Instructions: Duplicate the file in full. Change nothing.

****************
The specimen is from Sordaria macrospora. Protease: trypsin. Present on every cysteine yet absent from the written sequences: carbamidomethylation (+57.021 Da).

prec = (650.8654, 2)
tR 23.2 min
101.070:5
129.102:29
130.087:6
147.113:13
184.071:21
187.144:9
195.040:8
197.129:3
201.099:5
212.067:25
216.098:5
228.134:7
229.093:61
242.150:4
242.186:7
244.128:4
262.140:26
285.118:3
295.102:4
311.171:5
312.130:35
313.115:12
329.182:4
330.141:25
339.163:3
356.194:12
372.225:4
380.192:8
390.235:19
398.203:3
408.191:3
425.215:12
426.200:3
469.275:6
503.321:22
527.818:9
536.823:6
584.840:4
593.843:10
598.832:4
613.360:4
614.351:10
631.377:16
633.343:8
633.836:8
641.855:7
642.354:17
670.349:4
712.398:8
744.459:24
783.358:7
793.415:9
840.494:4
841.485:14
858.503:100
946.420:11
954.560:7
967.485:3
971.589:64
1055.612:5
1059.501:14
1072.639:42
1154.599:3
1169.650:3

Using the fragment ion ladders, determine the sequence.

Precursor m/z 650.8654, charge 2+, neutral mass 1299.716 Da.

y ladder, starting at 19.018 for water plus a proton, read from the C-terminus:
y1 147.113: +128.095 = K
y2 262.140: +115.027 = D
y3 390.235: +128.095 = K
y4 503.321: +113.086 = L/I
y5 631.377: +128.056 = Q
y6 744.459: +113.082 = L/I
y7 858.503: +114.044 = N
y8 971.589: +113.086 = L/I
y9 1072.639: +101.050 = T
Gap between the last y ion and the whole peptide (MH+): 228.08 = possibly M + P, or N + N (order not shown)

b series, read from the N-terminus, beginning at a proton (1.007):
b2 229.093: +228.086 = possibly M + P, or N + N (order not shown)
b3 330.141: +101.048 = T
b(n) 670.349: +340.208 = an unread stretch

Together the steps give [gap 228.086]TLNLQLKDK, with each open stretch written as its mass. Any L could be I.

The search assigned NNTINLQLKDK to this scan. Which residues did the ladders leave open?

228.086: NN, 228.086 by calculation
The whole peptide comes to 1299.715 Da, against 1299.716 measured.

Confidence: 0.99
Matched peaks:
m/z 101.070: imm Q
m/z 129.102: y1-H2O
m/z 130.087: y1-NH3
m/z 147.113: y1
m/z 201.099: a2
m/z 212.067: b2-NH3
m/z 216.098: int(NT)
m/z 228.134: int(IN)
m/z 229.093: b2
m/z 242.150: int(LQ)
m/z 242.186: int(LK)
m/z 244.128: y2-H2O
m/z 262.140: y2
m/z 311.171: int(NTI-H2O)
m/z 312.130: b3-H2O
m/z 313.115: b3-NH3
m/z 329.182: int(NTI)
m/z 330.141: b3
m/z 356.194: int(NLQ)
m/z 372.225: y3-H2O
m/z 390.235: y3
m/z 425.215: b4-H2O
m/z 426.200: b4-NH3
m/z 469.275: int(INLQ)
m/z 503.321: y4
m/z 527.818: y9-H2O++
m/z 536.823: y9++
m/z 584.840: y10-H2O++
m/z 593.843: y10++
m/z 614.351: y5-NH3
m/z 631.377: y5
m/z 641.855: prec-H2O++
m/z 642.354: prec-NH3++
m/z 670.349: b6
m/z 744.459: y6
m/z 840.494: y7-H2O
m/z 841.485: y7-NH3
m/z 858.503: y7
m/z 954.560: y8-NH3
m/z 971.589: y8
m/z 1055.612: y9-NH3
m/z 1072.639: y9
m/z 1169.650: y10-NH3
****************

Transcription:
The specimen is from Sordaria macrospora. Protease: trypsin. Present on every cysteine yet absent from the written sequences: carbamidomethylation (+57.021 Da).

prec = (650.8654, 2)
tR 23.2 min
101.070:5
129.102:29
130.087:6
147.113:13
184.071:21
187.144:9
195.040:8
197.129:3
201.099:5
212.067:25
216.098:5
228.134:7
229.093:61
242.150:4
242.186:7
244.128:4
262.140:26
285.118:3
295.102:4
311.171:5
312.130:35
313.115:12
329.182:4
330.141:25
339.163:3
356.194:12
372.225:4
380.192:8
390.235:19
398.203:3
408.191:3
425.215:12
426.200:3
469.275:6
503.321:22
527.818:9
536.823:6
584.840:4
593.843:10
598.832:4
613.360:4
614.351:10
631.377:16
633.343:8
633.836:8
641.855:7
642.354:17
670.349:4
712.398:8
744.459:24
783.358:7
793.415:9
840.494:4
841.485:14
858.503:100
946.420:11
954.560:7
967.485:3
971.589:64
1055.612:5
1059.501:14
1072.639:42
1154.599:3
1169.650:3

Using the fragment ion ladders, determine the sequence.

Precursor m/z 650.8654, charge 2+, neutral mass 1299.716 Da.

y ladder, starting at 19.018 for water plus a proton, read from the C-terminus:
y1 147.113: +128.095 = K
y2 262.140: +115.027 = D
y3 390.235: +128.095 = K
y4 503.321: +113.086 = L/I
y5 631.377: +128.056 = Q
y6 744.459: +113.082 = L/I
y7 858.503: +114.044 = N
y8 971.589: +113.086 = L/I
y9 1072.639: +101.050 = T
Gap between the last y ion and the whole peptide (MH+): 228.08 = possibly M + P, or N + N (order not shown)

b series, read from the N-terminus, beginning at a proton (1.007):
b2 229.093: +228.086 = possibly M + P, or N + N (order not shown)
b3 330.141: +101.048 = T
b(n) 670.349: +340.208 = an unread stretch

Together the steps give [gap 228.086]TLNLQLKDK, with each open stretch written as its mass. Any L could be I.

The search assigned NNTINLQLKDK to this scan. Which residues did the ladders leave open?

228.086: NN, 228.086 by calculation
The whole peptide comes to 1299.715 Da, against 1299.716 measured.

Confidence: 0.99
Matched peaks:
m/z 101.070: imm Q
m/z 129.102: y1-H2O
m/z 130.087: y1-NH3
m/z 147.113: y1
m/z 201.099: a2
m/z 212.067: b2-NH3
m/z 216.098: int(NT)
m/z 228.134: int(IN)
m/z 229.093: b2
m/z 242.150: int(LQ)
m/z 242.186: int(LK)
m/z 244.128: y2-H2O
m/z 262.140: y2
m/z 311.171: int(NTI-H2O)
m/z 312.130: b3-H2O
m/z 313.115: b3-NH3
m/z 329.182: int(NTI)
m/z 330.141: b3
m/z 356.194: int(NLQ)
m/z 372.225: y3-H2O
m/z 390.235: y3
m/z 425.215: b4-H2O
m/z 426.200: b4-NH3
m/z 469.275: int(INLQ)
m/z 503.321: y4
m/z 527.818: y9-H2O++
m/z 536.823: y9++
m/z 584.840: y10-H2O++
m/z 593.843: y10++
m/z 614.351: y5-NH3
m/z 631.377: y5
m/z 641.855: prec-H2O++
m/z 642.354: prec-NH3++
m/z 670.349: b6
m/z 744.459: y6
m/z 840.494: y7-H2O
m/z 841.485: y7-NH3
m/z 858.503: y7
m/z 954.560: y8-NH3
m/z 971.589: y8
m/z 1055.612: y9-NH3
m/z 1072.639: y9
m/z 1169.650: y10-NH3